2019 Boston Marathon After Action

Yesterday, I participated in the 123rd running of the Boston Marathon. Not as a runner mind you, but as a volunteer; specifically an amateur radio communications volunteer. Amateur radio is one of the three radio systems going during the Marathon, operating along aside public safety radios that are interoperable for the event and the commercial DMR radios that the Boston Athletic Association (BAA), the race organizers, have rented for the duration of the event.

There are various roles amateurs play at the Marathon and it is divided into four segments, Start, Course, Finish and Transport. Start and Finish work obviously the start and finish line. Course, which was the segment I was assigned to, is split among the hydration and medical stations along the course and Transport works the sweep buses to pick up runners who have dropped out. Course and Finish also have Net Control Operation Centers that serve as the focal point of relaying operations for their respective segments.

There are also amateur radio operators assigned to other roles such as shadowing VIP race officials to provide information and there is even a ham or two assigned to the MEMA Bunker in Framingham.

Most of this came about due to the after effects of the 2013 Boston Marathon bombings. The BAA setup a Communications Committee which created standard operating procedures for hams to make everything more organized.

The sheer amount of volunteers makes this one of the biggest, if not the biggest ham radio public service event. One of my fellow hams from reddit who contacted me for help said he was amazed the amount of ham radio volunteers alone, not to mention the medical and hydration volunteers needed.

The race

Last year, was my first year and I was assigned to a hydration station in Wellesley's College Sqaure, where I promptly got soaked in a monsoon of freezing rain, but at least I had convenient parking to park in the parking lot of the library right there and duck into my car from time to time.

This year I wasn't so lucky parking wise, as I was on a side street due to the station being located on the Natick/Wellesley line. However, it was a medical station, which means a bit more shelter should the rain come pouring down.

It did, but only before the race began, a thunderstorm came plowing through leading to us being held at our volunteer meeting location of Babson College's auditorium. The same went for other volunteers down the course who were held at Newton North High School. Luckily, the storm passed and the all clear was given to proceed out.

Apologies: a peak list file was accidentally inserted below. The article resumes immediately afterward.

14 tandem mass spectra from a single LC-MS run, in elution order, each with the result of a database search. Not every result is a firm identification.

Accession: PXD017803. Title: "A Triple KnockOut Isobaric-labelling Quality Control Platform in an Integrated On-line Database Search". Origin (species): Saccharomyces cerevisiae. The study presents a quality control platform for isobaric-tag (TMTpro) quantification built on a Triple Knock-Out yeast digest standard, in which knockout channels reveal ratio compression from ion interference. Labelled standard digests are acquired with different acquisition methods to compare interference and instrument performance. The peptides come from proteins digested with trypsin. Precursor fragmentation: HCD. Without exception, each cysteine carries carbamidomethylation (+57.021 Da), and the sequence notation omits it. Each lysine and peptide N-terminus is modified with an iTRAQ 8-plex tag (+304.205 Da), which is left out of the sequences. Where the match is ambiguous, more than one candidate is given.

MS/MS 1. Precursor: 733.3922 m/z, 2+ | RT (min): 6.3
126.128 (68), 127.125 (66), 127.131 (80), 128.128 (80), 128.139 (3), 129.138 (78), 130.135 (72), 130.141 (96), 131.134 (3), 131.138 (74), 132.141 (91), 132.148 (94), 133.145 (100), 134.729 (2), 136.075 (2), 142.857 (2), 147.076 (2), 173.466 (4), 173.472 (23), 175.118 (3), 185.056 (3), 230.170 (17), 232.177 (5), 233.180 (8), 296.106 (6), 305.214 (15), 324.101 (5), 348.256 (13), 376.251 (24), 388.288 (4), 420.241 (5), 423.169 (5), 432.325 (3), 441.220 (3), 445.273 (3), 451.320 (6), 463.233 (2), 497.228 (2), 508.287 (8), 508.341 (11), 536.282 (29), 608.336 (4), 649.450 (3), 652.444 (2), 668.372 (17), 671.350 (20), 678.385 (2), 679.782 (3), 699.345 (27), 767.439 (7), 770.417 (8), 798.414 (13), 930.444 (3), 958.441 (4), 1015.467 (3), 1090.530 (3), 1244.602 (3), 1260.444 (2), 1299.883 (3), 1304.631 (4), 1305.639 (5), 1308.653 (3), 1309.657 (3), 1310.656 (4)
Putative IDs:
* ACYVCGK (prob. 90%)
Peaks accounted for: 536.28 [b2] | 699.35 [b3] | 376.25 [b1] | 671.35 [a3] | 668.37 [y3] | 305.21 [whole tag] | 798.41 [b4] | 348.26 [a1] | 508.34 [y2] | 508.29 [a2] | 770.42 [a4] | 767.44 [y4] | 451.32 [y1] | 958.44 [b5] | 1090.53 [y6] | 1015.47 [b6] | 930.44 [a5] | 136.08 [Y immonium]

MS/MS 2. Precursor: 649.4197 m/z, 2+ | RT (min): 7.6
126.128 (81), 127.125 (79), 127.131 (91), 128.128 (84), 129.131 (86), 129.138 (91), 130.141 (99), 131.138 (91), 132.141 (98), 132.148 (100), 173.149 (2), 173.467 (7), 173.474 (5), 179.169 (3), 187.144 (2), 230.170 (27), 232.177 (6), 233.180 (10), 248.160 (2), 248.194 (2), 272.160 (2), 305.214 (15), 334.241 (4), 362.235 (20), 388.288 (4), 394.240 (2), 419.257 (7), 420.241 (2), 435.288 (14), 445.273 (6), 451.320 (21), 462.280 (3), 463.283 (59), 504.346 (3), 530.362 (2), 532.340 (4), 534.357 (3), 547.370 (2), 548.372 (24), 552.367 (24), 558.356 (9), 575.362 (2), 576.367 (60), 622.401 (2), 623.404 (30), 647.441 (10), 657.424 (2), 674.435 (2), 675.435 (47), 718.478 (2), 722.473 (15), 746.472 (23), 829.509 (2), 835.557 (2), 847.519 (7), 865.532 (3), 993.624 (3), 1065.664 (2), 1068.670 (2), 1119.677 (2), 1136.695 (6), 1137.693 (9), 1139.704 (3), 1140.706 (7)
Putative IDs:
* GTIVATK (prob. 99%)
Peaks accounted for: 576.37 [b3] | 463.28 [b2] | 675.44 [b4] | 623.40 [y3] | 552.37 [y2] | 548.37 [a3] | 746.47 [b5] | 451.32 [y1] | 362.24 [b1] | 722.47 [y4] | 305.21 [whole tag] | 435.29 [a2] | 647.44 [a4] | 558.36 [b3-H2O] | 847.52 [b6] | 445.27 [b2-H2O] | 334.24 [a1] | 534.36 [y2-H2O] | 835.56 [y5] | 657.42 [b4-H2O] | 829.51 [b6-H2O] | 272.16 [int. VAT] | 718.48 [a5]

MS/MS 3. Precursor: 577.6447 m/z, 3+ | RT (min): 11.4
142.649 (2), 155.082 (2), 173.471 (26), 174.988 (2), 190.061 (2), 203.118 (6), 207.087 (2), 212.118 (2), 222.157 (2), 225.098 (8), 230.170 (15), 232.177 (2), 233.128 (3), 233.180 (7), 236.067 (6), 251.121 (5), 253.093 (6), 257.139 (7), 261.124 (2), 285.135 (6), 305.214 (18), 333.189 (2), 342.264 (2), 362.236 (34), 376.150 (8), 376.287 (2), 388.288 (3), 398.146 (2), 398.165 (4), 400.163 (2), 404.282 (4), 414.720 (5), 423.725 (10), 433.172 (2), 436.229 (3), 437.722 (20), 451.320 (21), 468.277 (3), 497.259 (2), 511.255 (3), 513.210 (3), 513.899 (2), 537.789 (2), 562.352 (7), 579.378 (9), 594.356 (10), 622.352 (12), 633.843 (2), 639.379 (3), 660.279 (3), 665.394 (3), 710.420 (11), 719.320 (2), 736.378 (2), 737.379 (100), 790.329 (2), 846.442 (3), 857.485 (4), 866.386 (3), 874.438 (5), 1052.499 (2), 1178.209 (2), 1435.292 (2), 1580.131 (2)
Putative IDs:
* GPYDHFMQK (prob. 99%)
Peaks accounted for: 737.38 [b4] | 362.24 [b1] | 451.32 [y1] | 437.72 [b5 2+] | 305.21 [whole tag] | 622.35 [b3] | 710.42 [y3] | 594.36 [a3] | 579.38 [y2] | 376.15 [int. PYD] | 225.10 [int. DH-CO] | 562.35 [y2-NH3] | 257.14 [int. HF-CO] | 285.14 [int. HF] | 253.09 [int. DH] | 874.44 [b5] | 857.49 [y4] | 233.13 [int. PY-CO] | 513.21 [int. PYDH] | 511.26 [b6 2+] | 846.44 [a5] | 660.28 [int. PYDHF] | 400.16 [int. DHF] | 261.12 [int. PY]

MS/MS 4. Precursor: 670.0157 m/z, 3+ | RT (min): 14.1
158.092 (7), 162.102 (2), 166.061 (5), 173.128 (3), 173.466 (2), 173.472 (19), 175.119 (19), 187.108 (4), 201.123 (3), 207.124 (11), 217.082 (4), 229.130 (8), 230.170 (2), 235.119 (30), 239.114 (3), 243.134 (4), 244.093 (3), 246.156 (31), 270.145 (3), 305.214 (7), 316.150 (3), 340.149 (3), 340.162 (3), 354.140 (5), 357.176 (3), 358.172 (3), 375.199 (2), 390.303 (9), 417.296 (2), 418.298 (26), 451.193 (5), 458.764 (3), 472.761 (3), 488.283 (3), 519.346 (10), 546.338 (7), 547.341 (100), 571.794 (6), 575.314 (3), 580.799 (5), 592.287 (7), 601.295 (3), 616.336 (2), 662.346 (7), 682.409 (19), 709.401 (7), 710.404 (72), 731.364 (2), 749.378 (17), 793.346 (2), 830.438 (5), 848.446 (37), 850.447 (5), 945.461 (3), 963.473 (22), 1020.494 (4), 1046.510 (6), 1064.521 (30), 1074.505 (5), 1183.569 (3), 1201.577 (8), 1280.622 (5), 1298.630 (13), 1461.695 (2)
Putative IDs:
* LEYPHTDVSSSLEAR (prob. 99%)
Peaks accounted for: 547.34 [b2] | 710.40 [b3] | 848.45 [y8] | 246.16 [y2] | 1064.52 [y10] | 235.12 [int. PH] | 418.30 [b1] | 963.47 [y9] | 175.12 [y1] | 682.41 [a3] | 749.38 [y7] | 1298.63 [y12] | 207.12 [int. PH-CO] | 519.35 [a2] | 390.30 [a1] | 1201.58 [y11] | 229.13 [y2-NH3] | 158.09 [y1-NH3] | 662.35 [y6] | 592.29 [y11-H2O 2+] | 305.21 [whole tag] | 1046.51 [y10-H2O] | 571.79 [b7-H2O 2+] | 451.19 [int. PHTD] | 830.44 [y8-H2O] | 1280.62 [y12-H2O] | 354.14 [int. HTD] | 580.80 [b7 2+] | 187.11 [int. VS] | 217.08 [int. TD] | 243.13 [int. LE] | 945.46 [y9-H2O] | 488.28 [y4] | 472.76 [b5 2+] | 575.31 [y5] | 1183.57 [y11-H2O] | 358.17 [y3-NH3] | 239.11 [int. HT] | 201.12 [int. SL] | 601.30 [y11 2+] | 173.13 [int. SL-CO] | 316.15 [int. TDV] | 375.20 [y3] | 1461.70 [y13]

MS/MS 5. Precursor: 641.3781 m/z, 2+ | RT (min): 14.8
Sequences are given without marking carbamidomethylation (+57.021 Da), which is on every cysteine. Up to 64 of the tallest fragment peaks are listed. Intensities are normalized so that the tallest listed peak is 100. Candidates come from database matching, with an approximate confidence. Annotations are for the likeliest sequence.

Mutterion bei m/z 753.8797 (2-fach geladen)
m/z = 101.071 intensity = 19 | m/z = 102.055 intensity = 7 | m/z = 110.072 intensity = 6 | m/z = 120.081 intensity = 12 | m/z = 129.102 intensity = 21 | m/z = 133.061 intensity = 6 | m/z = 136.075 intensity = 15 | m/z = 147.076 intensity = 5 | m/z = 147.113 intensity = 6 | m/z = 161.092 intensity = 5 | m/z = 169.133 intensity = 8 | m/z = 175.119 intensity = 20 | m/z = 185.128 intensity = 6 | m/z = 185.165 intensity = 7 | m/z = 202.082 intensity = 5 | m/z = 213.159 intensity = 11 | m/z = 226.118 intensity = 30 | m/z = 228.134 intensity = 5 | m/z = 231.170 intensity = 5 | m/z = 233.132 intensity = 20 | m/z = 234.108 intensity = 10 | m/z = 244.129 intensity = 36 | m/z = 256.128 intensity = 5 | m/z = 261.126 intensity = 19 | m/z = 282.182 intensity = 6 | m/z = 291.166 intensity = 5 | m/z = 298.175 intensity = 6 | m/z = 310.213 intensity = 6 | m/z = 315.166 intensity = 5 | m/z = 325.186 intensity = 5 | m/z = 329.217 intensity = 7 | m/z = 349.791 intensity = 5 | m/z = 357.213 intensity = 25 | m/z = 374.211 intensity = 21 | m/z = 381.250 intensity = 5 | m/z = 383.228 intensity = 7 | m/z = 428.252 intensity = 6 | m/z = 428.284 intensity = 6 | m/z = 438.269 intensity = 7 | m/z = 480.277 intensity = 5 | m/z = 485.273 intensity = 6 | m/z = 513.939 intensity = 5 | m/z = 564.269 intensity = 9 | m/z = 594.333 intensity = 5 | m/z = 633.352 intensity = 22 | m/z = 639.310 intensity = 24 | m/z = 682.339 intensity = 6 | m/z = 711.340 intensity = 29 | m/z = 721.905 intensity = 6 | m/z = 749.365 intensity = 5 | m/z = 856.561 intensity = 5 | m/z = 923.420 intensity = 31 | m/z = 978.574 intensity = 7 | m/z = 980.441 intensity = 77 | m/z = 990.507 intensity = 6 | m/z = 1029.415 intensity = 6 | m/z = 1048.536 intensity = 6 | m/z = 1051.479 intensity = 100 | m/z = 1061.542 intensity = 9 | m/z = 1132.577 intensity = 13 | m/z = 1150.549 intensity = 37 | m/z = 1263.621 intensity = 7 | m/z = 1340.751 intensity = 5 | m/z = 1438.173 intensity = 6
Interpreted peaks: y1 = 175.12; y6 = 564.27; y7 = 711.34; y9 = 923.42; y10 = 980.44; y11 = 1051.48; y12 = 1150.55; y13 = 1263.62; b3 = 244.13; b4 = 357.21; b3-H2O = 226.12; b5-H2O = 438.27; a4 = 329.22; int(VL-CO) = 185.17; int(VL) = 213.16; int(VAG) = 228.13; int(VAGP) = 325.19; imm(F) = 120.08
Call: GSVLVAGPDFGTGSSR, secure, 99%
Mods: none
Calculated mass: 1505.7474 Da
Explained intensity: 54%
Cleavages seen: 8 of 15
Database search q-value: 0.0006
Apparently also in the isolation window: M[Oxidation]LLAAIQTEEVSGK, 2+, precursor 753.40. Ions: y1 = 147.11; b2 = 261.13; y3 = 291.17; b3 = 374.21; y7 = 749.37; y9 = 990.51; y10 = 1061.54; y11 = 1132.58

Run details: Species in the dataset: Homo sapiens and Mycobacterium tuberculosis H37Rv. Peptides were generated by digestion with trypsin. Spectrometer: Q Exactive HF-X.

The race began, and other than having some radio trouble with my partner not being able to hit the repeater, it was mostly uneventful for the first couple of hours as the wheelchair runners came through followed by the elite men and women and eventually the first waves of regular runners.

One of our main jobs was to report the hour stats of how many runners are being treated which was thankfully zero, so the medical staff mostly handed out water and Vaseline on sticks for the runners, some of whom had to be reminded it was Vaseline and not to eat it. (My opinion is I think some of the runners mistook it for energy gel which was also being handed out.)

However, towards the end of the race, we started to see runners coming in with various ailments, some minor but some major. I started getting reports from the hydration stations from the east and west of me that we had runners in distress who couldn't make it the medical station and required pick up. I relayed this information to medical station lead who had a Gator cart dispatched to each location to pick up the runners.

Thankfully, that was the most excitement I had as one of the other fallback tasks an amateur radio operator has at a medical station is to make EMS requests should all other methods of requesting help fail.

My only major gripe is the location of the station as their is a minor radio dead zone where I am because while I could receive net control, it was very hard to hear the hydration stations next to me with many garbled transmissions until they could into a clearer area.


All in all, a great time, a great Marathon and I hope to return next year and do it all over again. But maybe sit down a bit more because my legs and body were gassed by the time I got home... and I didn't even run! But I did sleep like a baby.

Till next year, this W1PAC.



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